Two recently released studies by teams of international researchers sequenced the genomes of two major strains of the parasitic disease known as malaria. Their findings show that malaria is a lot more resistant than previously thought, but at the same time helps paint a broader picture which will certain aid in developing more effective treatment, which might one day lead to the eradication of the disease.
Malaria is a parasitic disease that involves high fevers, shaking chills, flu-like symptoms, and anemia. The disease is caused by a parasite which is carried by mosquitoes and infect humans through bites. After infection, the parasites (called sporozoites) travel through the bloodstream to the liver; here they mature and release another form, the merozoites. The disease is a major health problem in much of the tropics and subtropics, and an estimate 1 million people die from it each year.
In one of the studies, the researchers examined Plasmodium vivax (P. vivax) strains from different geographic locations in West Africa, South America, and Asia – the first genome-wide perspective of global variability within this species. Their analysis rendered worrisome results; apparently P. vivax has twice as much genetic diversity as the world-wide Plasmodium falciparum (P. falciparum) strains. This means that it has a much better capability of evolving and thus avert treatment. Bad news can almost always make a turn for the better if you can read the good points that come from it. Now, armed with a better understanding of the parasitic strain, researchers can develop new strategies for battling it.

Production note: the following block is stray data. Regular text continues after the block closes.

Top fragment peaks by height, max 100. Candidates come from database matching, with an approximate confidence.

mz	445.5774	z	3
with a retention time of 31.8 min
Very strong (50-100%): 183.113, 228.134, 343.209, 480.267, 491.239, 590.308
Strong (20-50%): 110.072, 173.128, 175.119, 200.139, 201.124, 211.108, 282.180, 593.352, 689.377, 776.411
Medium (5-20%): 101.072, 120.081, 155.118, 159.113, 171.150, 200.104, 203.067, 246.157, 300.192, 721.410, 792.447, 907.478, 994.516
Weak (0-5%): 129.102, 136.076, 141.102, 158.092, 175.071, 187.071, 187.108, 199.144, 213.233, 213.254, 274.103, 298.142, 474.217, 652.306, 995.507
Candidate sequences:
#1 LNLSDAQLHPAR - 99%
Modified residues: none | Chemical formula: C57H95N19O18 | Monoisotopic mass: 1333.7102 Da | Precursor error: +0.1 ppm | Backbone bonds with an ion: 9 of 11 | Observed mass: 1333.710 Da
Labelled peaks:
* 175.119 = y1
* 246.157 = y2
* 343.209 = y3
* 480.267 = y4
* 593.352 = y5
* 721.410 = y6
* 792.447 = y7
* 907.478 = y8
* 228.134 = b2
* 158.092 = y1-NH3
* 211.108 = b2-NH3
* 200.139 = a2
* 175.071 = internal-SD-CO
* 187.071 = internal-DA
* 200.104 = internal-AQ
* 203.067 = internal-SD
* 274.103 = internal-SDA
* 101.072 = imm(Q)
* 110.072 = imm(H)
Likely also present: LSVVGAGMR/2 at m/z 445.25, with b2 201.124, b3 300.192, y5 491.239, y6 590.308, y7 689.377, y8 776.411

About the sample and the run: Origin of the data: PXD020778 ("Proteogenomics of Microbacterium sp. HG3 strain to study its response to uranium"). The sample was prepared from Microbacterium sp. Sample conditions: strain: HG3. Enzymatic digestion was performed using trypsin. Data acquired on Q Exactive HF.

“The bad news is there is significantly more genetic variation in P. vivax than we’d thought, which could make it quite adept at evading whatever arsenal of drugs and vaccines we throw at it,” said Professor Jane Carlton, senior author on both studies and part of New York University’s Center for Genomics and Systems Biology. “However, now that we have a better understanding of the challenges we face, we can move forward with a deeper analysis of its genomic variation in pursuing more effective remedies.”
In the second study, scientists from Japan’s Osaka University sequenced three genomes of Plasmodium cynomolgi (P. cynomolgi), a close relative that infects Asian Old World monkeys, marking the first time this strain has been sequenced. The genetic make-up was then compared to P. vivax and to Plasmodium knowlesi (P. knowlesi), a previously sequenced malaria parasite that affects both monkeys and humans in parts of Southeast Asia. Since its very similar to P. vivax, their findings will aid future efforts of elaborating treatment for all forms of malaria.
“We have generated a genetic map of P. cynomolgi, the sister species to P. vivax, so we can now push forward in creating a robust model system to study P. vivax,” explained Tanabe. “This is important because we can’t grow P. vivax in the lab, and researchers desperately need a model system to circumvent this.”